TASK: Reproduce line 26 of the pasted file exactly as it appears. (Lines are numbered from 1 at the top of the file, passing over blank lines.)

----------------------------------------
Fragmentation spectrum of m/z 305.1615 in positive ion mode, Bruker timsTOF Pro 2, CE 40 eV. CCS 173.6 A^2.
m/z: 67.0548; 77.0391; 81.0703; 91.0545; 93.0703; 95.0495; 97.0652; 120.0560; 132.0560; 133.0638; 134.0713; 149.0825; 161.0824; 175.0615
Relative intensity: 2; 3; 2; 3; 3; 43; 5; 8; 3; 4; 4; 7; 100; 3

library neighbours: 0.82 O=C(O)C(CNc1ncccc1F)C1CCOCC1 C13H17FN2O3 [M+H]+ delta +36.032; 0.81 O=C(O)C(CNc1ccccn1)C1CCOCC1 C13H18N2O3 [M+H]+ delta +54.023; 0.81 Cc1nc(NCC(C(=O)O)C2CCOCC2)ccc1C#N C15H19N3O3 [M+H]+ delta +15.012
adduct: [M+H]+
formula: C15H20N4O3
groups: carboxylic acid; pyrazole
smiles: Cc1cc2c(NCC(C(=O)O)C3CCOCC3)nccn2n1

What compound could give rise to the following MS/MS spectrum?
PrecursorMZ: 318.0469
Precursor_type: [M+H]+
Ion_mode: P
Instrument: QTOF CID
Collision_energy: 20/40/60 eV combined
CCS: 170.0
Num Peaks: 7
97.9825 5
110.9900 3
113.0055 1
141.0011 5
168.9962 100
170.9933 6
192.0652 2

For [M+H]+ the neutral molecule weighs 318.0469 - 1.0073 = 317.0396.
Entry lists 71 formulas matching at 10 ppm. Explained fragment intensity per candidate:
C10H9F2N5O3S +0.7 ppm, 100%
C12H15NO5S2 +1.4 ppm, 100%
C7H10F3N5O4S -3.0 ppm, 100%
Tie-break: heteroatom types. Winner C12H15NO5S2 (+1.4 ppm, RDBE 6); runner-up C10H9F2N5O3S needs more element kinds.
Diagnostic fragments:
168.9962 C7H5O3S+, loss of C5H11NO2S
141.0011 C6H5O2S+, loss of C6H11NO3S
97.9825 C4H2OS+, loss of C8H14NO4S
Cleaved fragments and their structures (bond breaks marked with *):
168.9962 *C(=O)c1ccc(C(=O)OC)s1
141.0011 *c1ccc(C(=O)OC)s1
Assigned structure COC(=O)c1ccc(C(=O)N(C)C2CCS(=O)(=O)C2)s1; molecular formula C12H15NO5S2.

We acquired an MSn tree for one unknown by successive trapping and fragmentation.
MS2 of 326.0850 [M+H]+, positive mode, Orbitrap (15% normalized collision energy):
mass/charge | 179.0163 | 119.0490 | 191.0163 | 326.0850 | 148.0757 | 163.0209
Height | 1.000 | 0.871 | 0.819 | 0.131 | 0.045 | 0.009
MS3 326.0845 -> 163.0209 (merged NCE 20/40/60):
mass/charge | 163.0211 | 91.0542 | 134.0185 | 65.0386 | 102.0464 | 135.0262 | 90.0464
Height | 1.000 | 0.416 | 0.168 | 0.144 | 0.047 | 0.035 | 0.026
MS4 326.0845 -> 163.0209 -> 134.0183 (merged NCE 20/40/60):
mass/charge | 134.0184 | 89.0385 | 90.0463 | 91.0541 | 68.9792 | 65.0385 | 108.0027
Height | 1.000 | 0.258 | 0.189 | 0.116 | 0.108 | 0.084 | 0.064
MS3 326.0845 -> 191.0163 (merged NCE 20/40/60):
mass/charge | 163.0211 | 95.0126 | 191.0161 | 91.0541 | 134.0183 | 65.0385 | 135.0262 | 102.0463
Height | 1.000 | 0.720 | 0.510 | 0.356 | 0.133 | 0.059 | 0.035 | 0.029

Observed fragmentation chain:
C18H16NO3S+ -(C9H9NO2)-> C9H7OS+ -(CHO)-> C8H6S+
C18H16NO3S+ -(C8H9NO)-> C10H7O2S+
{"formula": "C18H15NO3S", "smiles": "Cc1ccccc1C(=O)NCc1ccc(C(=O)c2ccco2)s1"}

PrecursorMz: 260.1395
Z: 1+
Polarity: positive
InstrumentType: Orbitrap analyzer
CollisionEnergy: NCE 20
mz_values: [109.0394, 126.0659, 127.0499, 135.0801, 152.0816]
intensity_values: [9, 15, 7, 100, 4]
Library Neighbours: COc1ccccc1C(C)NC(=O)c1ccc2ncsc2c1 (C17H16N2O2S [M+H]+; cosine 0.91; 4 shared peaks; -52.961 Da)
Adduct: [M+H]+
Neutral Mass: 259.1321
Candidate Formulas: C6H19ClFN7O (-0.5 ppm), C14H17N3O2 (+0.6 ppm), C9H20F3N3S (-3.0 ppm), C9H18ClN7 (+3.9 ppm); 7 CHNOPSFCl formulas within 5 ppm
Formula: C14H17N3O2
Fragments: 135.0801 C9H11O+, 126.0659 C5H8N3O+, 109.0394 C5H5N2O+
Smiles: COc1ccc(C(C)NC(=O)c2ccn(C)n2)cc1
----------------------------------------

C10H9F2N5O3S +0.7 ppm, 100%